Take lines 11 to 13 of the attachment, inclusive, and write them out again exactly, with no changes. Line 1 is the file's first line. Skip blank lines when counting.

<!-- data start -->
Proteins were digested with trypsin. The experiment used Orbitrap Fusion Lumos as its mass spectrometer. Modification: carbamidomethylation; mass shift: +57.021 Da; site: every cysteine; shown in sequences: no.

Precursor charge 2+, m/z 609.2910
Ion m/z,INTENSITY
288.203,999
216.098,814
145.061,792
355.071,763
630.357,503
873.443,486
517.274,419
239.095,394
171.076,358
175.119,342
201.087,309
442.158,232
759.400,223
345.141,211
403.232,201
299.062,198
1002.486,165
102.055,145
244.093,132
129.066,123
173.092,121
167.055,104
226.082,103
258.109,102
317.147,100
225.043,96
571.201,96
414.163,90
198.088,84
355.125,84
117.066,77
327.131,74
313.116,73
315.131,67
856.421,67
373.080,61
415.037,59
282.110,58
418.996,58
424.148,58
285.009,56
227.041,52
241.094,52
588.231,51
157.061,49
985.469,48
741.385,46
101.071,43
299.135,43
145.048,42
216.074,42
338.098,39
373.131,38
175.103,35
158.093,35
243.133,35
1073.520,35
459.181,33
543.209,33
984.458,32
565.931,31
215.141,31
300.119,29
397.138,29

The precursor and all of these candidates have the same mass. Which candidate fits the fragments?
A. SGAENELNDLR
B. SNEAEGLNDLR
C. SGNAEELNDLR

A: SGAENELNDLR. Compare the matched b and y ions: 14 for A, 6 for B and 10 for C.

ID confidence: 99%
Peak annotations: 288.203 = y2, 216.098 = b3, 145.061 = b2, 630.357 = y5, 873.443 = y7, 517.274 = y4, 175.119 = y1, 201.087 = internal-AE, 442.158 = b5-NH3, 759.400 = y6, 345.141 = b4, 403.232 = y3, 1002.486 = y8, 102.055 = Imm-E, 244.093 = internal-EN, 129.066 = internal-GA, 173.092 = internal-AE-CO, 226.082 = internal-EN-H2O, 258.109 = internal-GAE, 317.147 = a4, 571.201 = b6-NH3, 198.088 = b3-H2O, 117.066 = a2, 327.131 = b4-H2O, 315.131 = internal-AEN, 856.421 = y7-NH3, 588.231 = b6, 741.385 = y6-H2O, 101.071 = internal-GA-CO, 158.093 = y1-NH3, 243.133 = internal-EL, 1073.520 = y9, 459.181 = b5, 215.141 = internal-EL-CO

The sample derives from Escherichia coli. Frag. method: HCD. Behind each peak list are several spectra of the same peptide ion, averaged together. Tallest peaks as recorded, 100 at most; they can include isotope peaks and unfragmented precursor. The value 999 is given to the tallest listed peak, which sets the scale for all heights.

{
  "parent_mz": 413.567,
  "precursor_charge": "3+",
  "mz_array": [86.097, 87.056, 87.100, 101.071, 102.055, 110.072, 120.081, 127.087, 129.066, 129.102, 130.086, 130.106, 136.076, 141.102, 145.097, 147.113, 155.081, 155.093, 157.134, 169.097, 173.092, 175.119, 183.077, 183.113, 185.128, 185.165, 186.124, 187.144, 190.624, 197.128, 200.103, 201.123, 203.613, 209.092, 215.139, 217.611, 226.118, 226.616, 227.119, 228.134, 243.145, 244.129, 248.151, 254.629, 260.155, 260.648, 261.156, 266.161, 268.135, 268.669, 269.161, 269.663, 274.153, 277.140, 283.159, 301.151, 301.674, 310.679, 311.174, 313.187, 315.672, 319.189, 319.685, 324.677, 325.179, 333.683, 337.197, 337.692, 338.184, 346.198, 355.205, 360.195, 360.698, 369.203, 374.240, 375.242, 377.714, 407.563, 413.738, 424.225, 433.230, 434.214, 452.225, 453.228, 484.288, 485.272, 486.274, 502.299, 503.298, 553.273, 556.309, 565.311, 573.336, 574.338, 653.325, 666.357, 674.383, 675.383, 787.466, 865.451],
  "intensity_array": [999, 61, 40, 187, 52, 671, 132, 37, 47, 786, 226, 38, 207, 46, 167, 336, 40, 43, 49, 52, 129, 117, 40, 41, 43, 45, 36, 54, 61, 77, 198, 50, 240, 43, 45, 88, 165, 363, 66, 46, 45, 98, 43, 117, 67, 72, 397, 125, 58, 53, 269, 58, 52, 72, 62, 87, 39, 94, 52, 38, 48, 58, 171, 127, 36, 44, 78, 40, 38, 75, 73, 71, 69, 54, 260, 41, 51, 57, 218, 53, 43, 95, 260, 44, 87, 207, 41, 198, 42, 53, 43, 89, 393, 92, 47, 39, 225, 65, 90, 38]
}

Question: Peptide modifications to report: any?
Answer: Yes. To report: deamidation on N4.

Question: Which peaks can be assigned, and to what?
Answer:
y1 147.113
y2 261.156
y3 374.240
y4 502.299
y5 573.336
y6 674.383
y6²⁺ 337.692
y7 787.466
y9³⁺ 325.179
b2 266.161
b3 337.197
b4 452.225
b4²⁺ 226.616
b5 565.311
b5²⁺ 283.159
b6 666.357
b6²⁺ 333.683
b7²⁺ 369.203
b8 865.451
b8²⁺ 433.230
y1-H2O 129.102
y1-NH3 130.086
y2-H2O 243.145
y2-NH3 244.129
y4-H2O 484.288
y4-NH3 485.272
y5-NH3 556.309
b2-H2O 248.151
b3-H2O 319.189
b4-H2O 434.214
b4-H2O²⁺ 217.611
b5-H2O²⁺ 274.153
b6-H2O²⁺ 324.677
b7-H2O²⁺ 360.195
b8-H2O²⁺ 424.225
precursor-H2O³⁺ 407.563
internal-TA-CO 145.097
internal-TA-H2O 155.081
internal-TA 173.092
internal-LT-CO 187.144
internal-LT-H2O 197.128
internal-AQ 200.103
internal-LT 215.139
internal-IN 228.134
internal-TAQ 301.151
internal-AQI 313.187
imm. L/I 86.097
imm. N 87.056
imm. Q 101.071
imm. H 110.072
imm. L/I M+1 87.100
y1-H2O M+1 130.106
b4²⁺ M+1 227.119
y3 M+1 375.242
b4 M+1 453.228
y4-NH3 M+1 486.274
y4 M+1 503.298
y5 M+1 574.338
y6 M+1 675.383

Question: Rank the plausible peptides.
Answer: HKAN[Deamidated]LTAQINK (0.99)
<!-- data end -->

239.095,394
171.076,358
175.119,342